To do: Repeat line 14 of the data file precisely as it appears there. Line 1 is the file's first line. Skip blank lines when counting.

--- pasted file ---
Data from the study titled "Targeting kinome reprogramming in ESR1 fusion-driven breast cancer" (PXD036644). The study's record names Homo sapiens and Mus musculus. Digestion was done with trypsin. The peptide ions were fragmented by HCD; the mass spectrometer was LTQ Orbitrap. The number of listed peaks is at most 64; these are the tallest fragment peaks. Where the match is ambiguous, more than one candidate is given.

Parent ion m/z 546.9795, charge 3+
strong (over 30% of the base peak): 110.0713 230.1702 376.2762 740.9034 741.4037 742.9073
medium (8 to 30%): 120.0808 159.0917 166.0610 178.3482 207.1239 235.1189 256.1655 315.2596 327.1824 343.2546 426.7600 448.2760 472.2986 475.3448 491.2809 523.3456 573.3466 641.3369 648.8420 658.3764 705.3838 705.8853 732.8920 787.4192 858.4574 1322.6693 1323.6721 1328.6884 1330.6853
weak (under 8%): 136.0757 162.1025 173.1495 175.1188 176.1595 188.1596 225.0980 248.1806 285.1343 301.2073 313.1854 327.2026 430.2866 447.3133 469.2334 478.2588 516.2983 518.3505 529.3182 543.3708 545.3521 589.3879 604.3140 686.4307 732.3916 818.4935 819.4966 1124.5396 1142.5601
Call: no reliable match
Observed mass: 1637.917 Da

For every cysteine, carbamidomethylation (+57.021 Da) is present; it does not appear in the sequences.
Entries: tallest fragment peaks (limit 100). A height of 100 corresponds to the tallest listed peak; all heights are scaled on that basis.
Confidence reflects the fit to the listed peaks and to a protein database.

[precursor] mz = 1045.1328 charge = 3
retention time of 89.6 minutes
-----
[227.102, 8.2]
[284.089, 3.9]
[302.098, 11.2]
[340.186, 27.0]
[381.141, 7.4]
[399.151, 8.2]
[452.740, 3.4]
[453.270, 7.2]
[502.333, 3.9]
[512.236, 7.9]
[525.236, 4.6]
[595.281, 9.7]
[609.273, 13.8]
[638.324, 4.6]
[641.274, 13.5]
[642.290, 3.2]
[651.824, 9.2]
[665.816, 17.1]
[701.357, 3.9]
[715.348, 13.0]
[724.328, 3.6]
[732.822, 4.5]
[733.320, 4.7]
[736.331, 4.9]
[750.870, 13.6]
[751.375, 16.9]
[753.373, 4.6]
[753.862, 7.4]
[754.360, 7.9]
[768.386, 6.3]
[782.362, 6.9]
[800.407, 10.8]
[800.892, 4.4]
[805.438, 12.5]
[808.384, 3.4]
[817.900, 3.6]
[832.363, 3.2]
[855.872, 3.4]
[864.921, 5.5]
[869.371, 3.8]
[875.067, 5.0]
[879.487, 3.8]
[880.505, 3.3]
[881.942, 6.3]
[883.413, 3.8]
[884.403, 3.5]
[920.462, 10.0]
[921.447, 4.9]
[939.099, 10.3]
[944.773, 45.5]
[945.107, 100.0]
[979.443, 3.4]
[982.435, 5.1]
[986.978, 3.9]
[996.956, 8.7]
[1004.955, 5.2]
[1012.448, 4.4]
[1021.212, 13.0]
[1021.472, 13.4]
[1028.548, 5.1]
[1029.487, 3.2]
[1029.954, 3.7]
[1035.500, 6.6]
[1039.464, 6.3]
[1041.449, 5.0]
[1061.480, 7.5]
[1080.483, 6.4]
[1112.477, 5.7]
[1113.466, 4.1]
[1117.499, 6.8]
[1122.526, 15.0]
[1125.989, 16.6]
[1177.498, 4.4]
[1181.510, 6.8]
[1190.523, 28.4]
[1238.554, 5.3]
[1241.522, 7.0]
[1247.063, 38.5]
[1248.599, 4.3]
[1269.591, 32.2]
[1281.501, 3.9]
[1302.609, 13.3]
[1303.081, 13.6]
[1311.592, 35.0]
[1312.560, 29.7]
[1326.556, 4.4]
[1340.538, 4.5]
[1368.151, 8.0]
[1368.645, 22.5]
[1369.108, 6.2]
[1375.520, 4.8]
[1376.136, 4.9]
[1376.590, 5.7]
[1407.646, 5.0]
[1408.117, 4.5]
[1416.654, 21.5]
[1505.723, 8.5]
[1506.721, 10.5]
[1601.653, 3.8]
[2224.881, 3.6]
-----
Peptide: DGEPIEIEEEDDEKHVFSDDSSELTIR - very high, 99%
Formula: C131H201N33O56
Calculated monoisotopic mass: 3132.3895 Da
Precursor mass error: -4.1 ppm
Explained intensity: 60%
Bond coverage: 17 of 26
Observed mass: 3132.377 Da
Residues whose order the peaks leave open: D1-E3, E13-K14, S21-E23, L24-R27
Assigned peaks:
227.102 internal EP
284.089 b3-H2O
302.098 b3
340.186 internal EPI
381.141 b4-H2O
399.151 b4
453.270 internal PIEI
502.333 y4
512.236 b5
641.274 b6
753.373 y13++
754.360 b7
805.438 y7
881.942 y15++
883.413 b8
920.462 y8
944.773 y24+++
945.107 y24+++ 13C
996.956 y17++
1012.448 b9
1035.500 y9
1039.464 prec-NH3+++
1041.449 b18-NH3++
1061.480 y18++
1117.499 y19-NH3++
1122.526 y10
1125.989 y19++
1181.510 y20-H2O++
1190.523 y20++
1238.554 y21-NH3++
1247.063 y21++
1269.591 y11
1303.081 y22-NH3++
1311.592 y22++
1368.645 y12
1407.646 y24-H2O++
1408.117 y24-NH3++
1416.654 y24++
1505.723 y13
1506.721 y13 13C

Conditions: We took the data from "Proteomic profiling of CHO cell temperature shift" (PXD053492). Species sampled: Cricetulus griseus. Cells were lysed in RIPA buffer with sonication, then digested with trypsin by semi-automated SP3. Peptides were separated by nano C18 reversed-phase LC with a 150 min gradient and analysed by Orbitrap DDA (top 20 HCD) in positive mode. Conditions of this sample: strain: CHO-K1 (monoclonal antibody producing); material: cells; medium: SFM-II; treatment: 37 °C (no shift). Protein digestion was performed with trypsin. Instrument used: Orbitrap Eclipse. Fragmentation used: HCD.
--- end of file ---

[227.102, 8.2]